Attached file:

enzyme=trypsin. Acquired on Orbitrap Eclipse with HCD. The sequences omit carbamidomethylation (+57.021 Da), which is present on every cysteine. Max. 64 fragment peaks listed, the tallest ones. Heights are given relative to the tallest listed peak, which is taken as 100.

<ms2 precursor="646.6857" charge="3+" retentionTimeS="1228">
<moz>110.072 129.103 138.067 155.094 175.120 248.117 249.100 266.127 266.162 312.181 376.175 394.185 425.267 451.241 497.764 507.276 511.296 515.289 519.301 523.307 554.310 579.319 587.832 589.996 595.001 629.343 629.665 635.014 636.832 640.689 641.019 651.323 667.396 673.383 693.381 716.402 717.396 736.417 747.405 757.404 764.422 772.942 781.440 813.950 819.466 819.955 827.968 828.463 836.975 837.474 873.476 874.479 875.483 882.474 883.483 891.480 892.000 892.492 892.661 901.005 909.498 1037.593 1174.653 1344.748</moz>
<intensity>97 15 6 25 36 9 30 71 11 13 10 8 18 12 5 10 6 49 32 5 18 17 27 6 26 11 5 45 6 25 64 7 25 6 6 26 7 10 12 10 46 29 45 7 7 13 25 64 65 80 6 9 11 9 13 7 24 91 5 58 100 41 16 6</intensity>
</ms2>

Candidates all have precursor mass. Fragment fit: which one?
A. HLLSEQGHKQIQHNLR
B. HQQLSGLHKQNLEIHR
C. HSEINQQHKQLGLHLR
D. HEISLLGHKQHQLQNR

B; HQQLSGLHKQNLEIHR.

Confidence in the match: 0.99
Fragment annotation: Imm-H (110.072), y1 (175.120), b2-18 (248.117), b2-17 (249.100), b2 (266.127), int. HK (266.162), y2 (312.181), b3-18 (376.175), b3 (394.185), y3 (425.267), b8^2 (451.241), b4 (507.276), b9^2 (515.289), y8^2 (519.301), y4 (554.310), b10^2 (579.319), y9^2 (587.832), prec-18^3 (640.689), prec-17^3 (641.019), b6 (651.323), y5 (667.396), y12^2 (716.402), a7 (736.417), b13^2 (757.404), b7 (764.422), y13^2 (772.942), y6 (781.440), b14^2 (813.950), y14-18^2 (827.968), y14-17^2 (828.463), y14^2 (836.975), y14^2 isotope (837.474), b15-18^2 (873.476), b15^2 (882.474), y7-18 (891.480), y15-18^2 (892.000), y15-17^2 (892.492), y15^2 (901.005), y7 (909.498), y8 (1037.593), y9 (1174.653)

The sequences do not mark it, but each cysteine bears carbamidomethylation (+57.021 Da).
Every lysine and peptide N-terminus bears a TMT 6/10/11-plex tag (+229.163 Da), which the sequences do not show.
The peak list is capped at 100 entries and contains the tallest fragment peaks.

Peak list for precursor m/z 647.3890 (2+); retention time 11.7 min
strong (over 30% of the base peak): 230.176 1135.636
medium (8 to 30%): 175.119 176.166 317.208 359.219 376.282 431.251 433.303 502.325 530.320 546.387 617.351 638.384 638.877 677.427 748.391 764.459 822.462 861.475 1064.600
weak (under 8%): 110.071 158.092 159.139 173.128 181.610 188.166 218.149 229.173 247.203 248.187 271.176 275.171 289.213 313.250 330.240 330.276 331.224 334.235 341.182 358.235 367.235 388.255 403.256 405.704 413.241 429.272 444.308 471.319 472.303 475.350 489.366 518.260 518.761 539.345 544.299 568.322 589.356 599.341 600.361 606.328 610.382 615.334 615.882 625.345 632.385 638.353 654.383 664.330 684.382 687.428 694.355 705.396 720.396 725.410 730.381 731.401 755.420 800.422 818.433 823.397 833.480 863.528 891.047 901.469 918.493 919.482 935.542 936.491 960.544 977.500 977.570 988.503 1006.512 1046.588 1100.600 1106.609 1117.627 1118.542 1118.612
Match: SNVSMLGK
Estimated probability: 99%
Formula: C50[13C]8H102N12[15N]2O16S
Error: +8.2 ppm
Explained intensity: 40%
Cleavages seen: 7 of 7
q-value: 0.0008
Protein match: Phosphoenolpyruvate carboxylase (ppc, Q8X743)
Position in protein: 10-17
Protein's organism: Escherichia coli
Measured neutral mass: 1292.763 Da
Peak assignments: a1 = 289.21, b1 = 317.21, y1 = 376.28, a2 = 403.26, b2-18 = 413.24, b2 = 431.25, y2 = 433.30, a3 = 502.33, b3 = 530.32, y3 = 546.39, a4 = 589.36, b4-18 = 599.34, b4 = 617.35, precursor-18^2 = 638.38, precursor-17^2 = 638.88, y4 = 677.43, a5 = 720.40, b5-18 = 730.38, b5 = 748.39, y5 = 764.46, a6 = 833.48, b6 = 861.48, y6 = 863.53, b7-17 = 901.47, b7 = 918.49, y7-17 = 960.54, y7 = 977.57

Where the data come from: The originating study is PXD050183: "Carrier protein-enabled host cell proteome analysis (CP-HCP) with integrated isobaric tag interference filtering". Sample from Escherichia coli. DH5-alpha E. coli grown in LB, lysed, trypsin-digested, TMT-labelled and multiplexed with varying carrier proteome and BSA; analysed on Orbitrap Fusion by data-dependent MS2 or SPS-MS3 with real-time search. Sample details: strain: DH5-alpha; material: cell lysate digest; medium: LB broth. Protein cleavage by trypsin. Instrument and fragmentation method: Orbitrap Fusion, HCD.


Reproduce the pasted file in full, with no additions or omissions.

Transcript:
enzyme=trypsin. Acquired on Orbitrap Eclipse with HCD. The sequences omit carbamidomethylation (+57.021 Da), which is present on every cysteine. Max. 64 fragment peaks listed, the tallest ones. Heights are given relative to the tallest listed peak, which is taken as 100.

<ms2 precursor="646.6857" charge="3+" retentionTimeS="1228">
<moz>110.072 129.103 138.067 155.094 175.120 248.117 249.100 266.127 266.162 312.181 376.175 394.185 425.267 451.241 497.764 507.276 511.296 515.289 519.301 523.307 554.310 579.319 587.832 589.996 595.001 629.343 629.665 635.014 636.832 640.689 641.019 651.323 667.396 673.383 693.381 716.402 717.396 736.417 747.405 757.404 764.422 772.942 781.440 813.950 819.466 819.955 827.968 828.463 836.975 837.474 873.476 874.479 875.483 882.474 883.483 891.480 892.000 892.492 892.661 901.005 909.498 1037.593 1174.653 1344.748</moz>
<intensity>97 15 6 25 36 9 30 71 11 13 10 8 18 12 5 10 6 49 32 5 18 17 27 6 26 11 5 45 6 25 64 7 25 6 6 26 7 10 12 10 46 29 45 7 7 13 25 64 65 80 6 9 11 9 13 7 24 91 5 58 100 41 16 6</intensity>
</ms2>

Candidates all have precursor mass. Fragment fit: which one?
A. HLLSEQGHKQIQHNLR
B. HQQLSGLHKQNLEIHR
C. HSEINQQHKQLGLHLR
D. HEISLLGHKQHQLQNR

B; HQQLSGLHKQNLEIHR.

Confidence in the match: 0.99
Fragment annotation: Imm-H (110.072), y1 (175.120), b2-18 (248.117), b2-17 (249.100), b2 (266.127), int. HK (266.162), y2 (312.181), b3-18 (376.175), b3 (394.185), y3 (425.267), b8^2 (451.241), b4 (507.276), b9^2 (515.289), y8^2 (519.301), y4 (554.310), b10^2 (579.319), y9^2 (587.832), prec-18^3 (640.689), prec-17^3 (641.019), b6 (651.323), y5 (667.396), y12^2 (716.402), a7 (736.417), b13^2 (757.404), b7 (764.422), y13^2 (772.942), y6 (781.440), b14^2 (813.950), y14-18^2 (827.968), y14-17^2 (828.463), y14^2 (836.975), y14^2 isotope (837.474), b15-18^2 (873.476), b15^2 (882.474), y7-18 (891.480), y15-18^2 (892.000), y15-17^2 (892.492), y15^2 (901.005), y7 (909.498), y8 (1037.593), y9 (1174.653)

The sequences do not mark it, but each cysteine bears carbamidomethylation (+57.021 Da).
Every lysine and peptide N-terminus bears a TMT 6/10/11-plex tag (+229.163 Da), which the sequences do not show.
The peak list is capped at 100 entries and contains the tallest fragment peaks.

Peak list for precursor m/z 647.3890 (2+); retention time 11.7 min
strong (over 30% of the base peak): 230.176 1135.636
medium (8 to 30%): 175.119 176.166 317.208 359.219 376.282 431.251 433.303 502.325 530.320 546.387 617.351 638.384 638.877 677.427 748.391 764.459 822.462 861.475 1064.600
weak (under 8%): 110.071 158.092 159.139 173.128 181.610 188.166 218.149 229.173 247.203 248.187 271.176 275.171 289.213 313.250 330.240 330.276 331.224 334.235 341.182 358.235 367.235 388.255 403.256 405.704 413.241 429.272 444.308 471.319 472.303 475.350 489.366 518.260 518.761 539.345 544.299 568.322 589.356 599.341 600.361 606.328 610.382 615.334 615.882 625.345 632.385 638.353 654.383 664.330 684.382 687.428 694.355 705.396 720.396 725.410 730.381 731.401 755.420 800.422 818.433 823.397 833.480 863.528 891.047 901.469 918.493 919.482 935.542 936.491 960.544 977.500 977.570 988.503 1006.512 1046.588 1100.600 1106.609 1117.627 1118.542 1118.612
Match: SNVSMLGK
Estimated probability: 99%
Formula: C50[13C]8H102N12[15N]2O16S
Error: +8.2 ppm
Explained intensity: 40%
Cleavages seen: 7 of 7
q-value: 0.0008
Protein match: Phosphoenolpyruvate carboxylase (ppc, Q8X743)
Position in protein: 10-17
Protein's organism: Escherichia coli
Measured neutral mass: 1292.763 Da
Peak assignments: a1 = 289.21, b1 = 317.21, y1 = 376.28, a2 = 403.26, b2-18 = 413.24, b2 = 431.25, y2 = 433.30, a3 = 502.33, b3 = 530.32, y3 = 546.39, a4 = 589.36, b4-18 = 599.34, b4 = 617.35, precursor-18^2 = 638.38, precursor-17^2 = 638.88, y4 = 677.43, a5 = 720.40, b5-18 = 730.38, b5 = 748.39, y5 = 764.46, a6 = 833.48, b6 = 861.48, y6 = 863.53, b7-17 = 901.47, b7 = 918.49, y7-17 = 960.54, y7 = 977.57

Where the data come from: The originating study is PXD050183: "Carrier protein-enabled host cell proteome analysis (CP-HCP) with integrated isobaric tag interference filtering". Sample from Escherichia coli. DH5-alpha E. coli grown in LB, lysed, trypsin-digested, TMT-labelled and multiplexed with varying carrier proteome and BSA; analysed on Orbitrap Fusion by data-dependent MS2 or SPS-MS3 with real-time search. Sample details: strain: DH5-alpha; material: cell lysate digest; medium: LB broth. Protein cleavage by trypsin. Instrument and fragmentation method: Orbitrap Fusion, HCD.